Phineas T. Barnum: Background information when reading The Remarkable Courtship of General Tom Thumb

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The Remarkable Courtship of General Tom Thumb

by Nicholas Rinaldi

The Remarkable Courtship of General Tom Thumb by Nicholas Rinaldi X
The Remarkable Courtship of General Tom Thumb by Nicholas Rinaldi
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  • First Published:
    Aug 2014, 384 pages

    Jul 2015, 384 pages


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Book Reviewed by:
Kate Braithwaite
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About this Book

Phineas T. Barnum

This article relates to The Remarkable Courtship of General Tom Thumb

Print Review

In 1843 in Bridgeport Connecticut, P.T. Barnum hired Charles Stratton, then aged five, to work in his American Museum. In New York, described as "just arrived from England," Charlie became an eleven-year old named Tom Thumb, and soon thrilled the viewing public with his impressions of Napoleon Bonaparte. Of these deceptions, Barnum wrote in his autobiography, "had I announced him as only five years of age, it would have been impossible to excite the interest or awaken the curiosity of the public...he really was a dwarf – and in, this, at least, they were not deceived."

P. T. Barnum Barnum himself was then thirty-three years old, the son of a Connecticut shopkeeper who had begun his career as a showman eight years earlier exhibiting a blind woman called Joice Heth who claimed to be the nurse of George Washington and therefore at least 160 years old. An autopsy later revealed Heth died at 80. Barnum claimed the wrong body had been used and that the real Heth was on tour. The purchase of Scudder's American Museum on the corner of Broadway and Ann Street in 1841, gave Barnum the base from which to build his entertainment empire using his ambition, advertising skills and talent for "humbug."

Joice Heth With the success of Tom Thumb, Barnum decided to take his diminutive star to Europe and on this tour he met his next attraction, the Swedish Nightingale, soprano star Jenny Lind. By the time Lind arrived in the States, Barnum had whipped up a storm of public interest about her and she successfully toured the country making vast sums for herself and Barnum until they parted ways in 1851.

Barnum continued with his museum, finding Siamese twins, Chang and Eng, the giant Anna Swan, the Feejee Mermaid and even installing an aquarium to house white Beluga whales, but diversifying his business interests brought risks and he was bankrupted during the 1850s. He was relentless, however, in his pursuit of success as well as being active in politics as a Unionist and anti-slavery campaigner, and an advocate of temperance.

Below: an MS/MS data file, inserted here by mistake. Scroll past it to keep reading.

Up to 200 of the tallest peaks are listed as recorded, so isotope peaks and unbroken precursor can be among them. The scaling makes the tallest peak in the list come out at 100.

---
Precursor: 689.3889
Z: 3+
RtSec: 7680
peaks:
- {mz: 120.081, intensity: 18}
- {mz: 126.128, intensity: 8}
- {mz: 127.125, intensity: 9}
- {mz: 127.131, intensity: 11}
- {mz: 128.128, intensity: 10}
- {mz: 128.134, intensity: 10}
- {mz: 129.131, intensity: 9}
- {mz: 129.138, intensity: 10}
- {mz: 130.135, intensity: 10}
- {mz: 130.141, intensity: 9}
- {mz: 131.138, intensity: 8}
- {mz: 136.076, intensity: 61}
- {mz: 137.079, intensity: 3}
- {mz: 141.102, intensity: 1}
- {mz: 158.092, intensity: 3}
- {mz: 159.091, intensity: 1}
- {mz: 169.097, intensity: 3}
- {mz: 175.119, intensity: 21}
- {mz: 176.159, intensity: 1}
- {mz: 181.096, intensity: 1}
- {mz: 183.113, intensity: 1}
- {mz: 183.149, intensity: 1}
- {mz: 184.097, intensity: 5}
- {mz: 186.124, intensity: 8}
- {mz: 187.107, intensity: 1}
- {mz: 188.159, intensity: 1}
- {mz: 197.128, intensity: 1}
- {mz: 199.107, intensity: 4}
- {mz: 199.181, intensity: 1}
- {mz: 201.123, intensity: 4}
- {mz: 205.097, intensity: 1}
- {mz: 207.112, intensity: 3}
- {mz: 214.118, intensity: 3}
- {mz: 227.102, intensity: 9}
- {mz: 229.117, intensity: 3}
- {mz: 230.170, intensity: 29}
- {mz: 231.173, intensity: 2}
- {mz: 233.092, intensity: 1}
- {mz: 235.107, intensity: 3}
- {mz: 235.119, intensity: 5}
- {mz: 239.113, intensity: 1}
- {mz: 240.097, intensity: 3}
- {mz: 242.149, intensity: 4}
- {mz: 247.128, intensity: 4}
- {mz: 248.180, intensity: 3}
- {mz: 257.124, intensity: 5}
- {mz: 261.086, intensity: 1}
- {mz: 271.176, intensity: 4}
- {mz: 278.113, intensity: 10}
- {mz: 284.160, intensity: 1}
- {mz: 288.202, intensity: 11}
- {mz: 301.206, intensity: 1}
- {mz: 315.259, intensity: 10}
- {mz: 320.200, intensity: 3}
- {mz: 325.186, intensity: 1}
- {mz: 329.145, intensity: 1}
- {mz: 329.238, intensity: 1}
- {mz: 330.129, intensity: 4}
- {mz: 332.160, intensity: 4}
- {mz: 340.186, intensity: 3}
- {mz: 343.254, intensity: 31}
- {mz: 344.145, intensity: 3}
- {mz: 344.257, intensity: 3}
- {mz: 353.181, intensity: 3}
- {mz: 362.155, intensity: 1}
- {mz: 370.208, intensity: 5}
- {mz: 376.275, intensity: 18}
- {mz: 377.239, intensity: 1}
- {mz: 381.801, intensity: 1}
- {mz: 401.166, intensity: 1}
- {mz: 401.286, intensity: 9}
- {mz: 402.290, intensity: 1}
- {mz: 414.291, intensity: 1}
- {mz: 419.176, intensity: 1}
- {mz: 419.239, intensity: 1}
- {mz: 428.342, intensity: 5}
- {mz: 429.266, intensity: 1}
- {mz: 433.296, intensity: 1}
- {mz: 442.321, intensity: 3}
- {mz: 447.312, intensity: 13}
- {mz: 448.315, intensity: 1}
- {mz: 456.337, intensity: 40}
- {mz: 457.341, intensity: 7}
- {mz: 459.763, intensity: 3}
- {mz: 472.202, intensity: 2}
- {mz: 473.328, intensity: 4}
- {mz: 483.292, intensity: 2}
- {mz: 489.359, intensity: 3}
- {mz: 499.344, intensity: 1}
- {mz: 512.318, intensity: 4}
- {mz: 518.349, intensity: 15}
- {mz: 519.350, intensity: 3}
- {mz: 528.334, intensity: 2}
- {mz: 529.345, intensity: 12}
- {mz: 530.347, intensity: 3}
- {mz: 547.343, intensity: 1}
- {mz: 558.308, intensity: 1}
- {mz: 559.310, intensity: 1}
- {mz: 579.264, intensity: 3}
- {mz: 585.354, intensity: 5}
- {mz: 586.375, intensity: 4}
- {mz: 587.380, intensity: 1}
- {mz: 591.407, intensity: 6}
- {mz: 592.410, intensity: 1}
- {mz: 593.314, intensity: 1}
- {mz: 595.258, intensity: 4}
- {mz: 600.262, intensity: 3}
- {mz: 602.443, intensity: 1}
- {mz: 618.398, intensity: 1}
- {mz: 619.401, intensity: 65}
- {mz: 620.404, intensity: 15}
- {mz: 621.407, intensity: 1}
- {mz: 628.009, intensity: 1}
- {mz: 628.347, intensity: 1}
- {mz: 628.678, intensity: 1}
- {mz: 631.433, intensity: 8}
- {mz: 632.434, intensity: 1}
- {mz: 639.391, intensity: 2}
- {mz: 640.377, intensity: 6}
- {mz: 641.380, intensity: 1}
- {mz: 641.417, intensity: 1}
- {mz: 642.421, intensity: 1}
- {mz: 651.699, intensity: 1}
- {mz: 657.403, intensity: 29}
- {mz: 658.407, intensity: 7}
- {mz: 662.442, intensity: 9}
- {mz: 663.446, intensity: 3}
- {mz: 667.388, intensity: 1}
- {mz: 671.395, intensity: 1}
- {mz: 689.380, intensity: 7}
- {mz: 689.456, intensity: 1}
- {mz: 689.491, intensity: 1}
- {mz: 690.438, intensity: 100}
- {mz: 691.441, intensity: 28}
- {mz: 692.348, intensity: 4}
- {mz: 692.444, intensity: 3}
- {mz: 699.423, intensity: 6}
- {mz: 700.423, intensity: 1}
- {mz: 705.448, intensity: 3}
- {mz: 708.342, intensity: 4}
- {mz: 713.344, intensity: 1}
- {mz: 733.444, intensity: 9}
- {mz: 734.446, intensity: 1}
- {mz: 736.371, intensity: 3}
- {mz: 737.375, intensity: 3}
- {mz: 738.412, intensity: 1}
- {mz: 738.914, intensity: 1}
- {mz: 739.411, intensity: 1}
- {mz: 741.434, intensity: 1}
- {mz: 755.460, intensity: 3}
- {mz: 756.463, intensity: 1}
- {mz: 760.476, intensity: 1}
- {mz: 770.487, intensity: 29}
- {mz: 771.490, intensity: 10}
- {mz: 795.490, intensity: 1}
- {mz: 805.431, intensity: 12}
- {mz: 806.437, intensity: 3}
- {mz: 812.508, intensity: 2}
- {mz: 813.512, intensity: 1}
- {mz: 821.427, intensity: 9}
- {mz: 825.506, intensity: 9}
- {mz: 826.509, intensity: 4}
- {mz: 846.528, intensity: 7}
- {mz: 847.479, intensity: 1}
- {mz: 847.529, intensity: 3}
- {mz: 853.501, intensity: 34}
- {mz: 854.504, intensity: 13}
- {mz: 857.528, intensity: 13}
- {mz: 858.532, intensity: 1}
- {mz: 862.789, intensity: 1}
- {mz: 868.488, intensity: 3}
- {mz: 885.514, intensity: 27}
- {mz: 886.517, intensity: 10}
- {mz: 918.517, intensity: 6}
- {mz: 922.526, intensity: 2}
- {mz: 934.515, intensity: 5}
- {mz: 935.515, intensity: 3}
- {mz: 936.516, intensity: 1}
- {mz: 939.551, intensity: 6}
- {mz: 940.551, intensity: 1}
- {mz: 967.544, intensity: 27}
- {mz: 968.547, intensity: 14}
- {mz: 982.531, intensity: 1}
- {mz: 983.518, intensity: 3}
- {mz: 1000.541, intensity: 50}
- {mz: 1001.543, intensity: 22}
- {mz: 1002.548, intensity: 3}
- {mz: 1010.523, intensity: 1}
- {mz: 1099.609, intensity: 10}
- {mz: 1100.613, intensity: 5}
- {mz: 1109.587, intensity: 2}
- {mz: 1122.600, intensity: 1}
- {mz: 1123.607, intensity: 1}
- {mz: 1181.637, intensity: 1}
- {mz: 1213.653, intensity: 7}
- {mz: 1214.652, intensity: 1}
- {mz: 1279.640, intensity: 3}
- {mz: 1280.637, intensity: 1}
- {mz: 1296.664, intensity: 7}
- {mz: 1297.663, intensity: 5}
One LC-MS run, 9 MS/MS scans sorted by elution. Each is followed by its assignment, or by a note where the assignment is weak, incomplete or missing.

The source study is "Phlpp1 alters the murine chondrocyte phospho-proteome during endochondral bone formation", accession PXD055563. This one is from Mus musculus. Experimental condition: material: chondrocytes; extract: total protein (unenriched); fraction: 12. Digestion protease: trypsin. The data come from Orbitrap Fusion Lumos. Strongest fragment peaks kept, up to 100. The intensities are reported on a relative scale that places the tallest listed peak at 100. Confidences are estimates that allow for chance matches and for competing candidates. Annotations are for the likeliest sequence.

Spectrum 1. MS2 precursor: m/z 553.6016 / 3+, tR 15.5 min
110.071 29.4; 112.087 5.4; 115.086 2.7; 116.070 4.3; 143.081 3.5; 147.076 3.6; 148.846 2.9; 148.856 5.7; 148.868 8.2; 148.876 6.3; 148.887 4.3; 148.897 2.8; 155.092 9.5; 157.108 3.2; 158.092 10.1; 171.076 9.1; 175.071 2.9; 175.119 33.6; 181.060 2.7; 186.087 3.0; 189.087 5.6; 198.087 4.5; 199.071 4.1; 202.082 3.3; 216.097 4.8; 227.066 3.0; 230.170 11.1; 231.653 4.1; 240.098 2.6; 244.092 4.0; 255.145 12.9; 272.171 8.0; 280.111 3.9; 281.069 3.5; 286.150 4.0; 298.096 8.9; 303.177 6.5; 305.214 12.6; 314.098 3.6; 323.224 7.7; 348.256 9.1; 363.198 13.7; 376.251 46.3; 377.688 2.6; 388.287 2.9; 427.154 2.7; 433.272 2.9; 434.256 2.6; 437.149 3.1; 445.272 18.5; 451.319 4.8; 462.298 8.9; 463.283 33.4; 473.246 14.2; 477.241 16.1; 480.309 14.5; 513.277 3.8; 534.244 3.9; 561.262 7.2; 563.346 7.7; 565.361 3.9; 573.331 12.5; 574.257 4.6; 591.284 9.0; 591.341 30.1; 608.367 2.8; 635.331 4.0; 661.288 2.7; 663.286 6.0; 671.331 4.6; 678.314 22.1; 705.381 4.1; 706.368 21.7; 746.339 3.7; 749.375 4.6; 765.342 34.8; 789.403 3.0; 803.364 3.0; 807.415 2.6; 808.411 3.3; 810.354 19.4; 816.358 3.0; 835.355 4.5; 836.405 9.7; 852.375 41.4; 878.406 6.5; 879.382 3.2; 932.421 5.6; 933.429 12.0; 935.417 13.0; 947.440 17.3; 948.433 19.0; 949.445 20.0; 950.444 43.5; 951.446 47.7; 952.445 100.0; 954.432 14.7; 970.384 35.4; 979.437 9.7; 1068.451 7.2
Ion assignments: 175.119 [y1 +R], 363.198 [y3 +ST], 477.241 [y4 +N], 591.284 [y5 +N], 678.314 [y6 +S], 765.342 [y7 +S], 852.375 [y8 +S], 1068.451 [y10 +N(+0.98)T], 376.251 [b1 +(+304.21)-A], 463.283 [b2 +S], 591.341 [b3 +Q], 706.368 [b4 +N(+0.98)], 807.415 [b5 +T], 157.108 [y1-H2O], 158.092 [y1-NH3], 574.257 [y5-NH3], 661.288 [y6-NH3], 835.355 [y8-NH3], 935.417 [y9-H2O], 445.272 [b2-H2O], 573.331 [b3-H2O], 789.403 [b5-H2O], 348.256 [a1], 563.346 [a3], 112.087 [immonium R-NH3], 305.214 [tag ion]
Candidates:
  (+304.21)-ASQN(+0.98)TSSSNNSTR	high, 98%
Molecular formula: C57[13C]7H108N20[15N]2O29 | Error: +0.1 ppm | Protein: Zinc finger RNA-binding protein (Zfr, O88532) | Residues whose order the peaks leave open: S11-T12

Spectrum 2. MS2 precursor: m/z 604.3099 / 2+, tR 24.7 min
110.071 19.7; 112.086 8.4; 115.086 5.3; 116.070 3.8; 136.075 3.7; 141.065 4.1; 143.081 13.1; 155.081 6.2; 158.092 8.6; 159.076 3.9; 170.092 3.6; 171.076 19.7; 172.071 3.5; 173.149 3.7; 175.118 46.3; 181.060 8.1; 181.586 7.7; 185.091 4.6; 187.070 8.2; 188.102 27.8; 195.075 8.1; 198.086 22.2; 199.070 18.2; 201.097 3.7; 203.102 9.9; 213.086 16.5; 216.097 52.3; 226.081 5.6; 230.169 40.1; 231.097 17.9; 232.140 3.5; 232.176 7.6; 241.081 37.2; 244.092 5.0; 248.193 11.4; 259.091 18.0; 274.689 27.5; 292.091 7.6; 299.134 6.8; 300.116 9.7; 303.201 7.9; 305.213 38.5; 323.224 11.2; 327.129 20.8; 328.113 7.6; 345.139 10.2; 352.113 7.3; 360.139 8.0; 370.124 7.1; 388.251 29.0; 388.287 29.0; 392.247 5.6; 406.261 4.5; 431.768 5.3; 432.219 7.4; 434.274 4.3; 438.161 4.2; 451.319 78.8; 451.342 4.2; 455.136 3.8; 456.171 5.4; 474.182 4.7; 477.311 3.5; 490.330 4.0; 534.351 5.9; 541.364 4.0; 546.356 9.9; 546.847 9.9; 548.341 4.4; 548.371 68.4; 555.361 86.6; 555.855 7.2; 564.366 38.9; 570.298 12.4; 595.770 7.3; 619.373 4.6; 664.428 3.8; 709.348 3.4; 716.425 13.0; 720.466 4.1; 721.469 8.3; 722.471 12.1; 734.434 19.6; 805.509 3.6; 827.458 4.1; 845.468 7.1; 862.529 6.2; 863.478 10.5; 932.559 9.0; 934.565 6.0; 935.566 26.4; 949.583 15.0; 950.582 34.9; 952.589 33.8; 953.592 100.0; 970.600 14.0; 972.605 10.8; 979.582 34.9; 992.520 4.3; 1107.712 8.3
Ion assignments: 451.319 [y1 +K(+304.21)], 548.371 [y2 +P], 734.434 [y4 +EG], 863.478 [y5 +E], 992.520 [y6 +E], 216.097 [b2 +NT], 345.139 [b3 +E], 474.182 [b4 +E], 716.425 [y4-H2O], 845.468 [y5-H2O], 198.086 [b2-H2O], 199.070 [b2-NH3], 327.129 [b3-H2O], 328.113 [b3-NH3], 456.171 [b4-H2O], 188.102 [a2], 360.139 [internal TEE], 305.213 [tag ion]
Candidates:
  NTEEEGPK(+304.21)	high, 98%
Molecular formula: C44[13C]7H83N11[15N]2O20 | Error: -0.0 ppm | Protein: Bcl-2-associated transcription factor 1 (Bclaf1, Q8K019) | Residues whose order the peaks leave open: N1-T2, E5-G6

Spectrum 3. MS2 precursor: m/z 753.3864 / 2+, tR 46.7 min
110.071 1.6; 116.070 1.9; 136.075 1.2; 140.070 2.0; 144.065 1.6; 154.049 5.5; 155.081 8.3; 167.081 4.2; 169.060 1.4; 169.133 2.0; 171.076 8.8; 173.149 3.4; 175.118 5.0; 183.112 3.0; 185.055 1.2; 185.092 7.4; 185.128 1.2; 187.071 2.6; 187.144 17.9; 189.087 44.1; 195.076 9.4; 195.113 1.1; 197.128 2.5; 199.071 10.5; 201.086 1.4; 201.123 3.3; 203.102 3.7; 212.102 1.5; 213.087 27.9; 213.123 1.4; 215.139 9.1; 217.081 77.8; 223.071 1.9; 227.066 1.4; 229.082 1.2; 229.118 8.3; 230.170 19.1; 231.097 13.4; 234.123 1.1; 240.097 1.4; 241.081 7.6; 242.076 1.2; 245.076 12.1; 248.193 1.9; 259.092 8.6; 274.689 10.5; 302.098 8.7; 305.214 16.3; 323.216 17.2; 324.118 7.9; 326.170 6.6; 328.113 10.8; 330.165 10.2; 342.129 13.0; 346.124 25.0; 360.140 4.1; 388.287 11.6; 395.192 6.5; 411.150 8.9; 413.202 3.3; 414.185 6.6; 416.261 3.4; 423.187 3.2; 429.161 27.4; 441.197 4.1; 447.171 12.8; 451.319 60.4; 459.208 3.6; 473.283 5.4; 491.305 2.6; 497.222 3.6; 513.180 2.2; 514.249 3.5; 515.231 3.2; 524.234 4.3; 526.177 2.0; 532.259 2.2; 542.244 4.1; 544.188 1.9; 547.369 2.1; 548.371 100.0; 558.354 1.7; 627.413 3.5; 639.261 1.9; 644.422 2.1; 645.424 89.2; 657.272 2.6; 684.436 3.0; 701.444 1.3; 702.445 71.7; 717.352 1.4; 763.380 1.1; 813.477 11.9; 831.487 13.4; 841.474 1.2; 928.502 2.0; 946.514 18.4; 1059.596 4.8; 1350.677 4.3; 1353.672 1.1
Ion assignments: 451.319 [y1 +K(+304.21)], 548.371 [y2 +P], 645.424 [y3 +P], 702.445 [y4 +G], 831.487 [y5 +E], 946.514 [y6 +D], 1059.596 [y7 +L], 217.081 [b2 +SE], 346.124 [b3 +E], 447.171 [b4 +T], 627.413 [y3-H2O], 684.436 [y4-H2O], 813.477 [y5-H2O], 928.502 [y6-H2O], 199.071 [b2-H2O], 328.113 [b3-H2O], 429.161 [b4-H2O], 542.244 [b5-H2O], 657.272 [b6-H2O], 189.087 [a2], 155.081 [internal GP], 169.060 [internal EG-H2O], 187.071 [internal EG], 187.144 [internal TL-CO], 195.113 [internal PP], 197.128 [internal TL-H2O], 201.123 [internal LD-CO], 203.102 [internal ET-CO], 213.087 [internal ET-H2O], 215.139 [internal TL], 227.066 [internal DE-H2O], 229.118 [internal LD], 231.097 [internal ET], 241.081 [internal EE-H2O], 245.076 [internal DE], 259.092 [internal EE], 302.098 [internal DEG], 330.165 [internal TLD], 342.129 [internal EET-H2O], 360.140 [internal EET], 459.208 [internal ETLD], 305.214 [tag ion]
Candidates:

Barnum & Bailey Circus Poster In the 1860s Barnum's American Museum was burned to the ground and a few years later, the new premises he had found for the museum were also destroyed by fire. But in 1871 Barnum was back, establishing the travelling circus with which his name is inextricably linked. Ten years later, Barnum, then 71, linked up with James Bailey and the Greatest Show on Earth, the Barnum & Bailey Circus, toured the world making Barnum a household name across the globe.

Barnum died on April 7th 1891, leaving behind his second wife and four daughters. Always the communicator, Barnum was a prolific writer who wrote and then revised his own autobiography multiple times. Often controversial and considered a phony, he was generous in sharing his story, even reproducing his own rules for success, which stand the passage of time remarkably well.

Barnum's Rules for Success in Business

  1. Select the kind of business that suits your natural inclinations and temperament.
  2. Let your pledged word ever be sacred.
  3. Whatever you do, do with all your might.
  4. Sobriety. Use no description of intoxicating drinks.
  5. Let hope predominate, but be not too visionary.
  6. Do not scatter your powers.
  7. Engage proper employees.
  8. Advertise your business. Do not hide your light under a bushel.

Picture of P. T. Barnum from
Joice Heth poster from
Barnum & Bailey vintage poster circa 1908 from Library of Congress

Filed under People, Eras & Events

Article by Kate Braithwaite

This "beyond the book article" relates to The Remarkable Courtship of General Tom Thumb. It originally ran in September 2014 and has been updated for the July 2015 paperback edition. Go to magazine.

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